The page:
Once funding from the Natural Environment Research Council was approved in June 2011, it was a race against time to resurrect Isis to meet her demanding schedule.
This is the story of the first real test of the rebuilt Isis on its continuing quest to unlock the mysteries of the deep.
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National Marine Facilities Sea Systems
The National Marine Facilities (NMF) Sea Systems team at the National Oceanography Centre supports a range of equipment that is available for use by the whole of the NERC-funded marine science community.
The NMF Deep Platforms Group, that participated in cruise JC076T, supports a range of equipment, including the Remotely Operated Vehicle (ROV) Isis and the Towed Ocean Bottom Instruments called TOBI. These vehicles are used to explore some of the deepest and most inhospitable places in the ocean.
When oceanographic research equipment is new or has undergone development or enhancements, it must be tested at sea before it can be used on a research cruise. In the case of cruise JC076T, we needed to test Isis after her substantial rebuild following the accident in January 2011.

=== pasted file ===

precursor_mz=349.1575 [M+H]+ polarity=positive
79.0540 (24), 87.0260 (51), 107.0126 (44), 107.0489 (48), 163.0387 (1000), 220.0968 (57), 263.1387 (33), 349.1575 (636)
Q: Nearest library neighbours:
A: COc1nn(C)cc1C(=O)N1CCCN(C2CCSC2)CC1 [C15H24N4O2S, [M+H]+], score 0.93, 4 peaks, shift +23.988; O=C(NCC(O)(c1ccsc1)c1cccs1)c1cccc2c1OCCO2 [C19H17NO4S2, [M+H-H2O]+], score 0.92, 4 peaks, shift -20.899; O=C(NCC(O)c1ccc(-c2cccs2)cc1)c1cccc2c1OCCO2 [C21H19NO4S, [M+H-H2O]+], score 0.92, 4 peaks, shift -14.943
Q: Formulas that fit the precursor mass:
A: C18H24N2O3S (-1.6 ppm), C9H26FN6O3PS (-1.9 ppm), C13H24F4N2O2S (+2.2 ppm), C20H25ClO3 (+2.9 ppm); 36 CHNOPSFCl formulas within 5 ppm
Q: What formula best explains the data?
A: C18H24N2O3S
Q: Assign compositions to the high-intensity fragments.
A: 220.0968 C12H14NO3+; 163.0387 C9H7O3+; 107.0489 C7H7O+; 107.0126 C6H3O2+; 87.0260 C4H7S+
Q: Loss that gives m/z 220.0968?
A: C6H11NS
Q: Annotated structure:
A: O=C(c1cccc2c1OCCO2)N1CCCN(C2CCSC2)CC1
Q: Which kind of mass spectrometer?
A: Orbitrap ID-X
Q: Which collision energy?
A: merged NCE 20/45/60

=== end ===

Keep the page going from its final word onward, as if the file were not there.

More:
Other objectives achieved during the cruise included testing the operation and functionality of TOBI2 and testing a Kongsberg AP2008 Adaptive auto pilot which had recently been fitted to the ship. The crew also undertook some Dynamic Positioning system training. Dynamic Positioning (DP) is the facility that enables the RRS James Cook to remain very stable, whilst on station.
Our team was also able to help out our glider team as some of the NOC gliders needed recovery and redeployment.
Although not a science cruise, the ROV team used the trial dives of Isis to collect some biological and sediment core samples, enabling our two scientists on board, to further their research.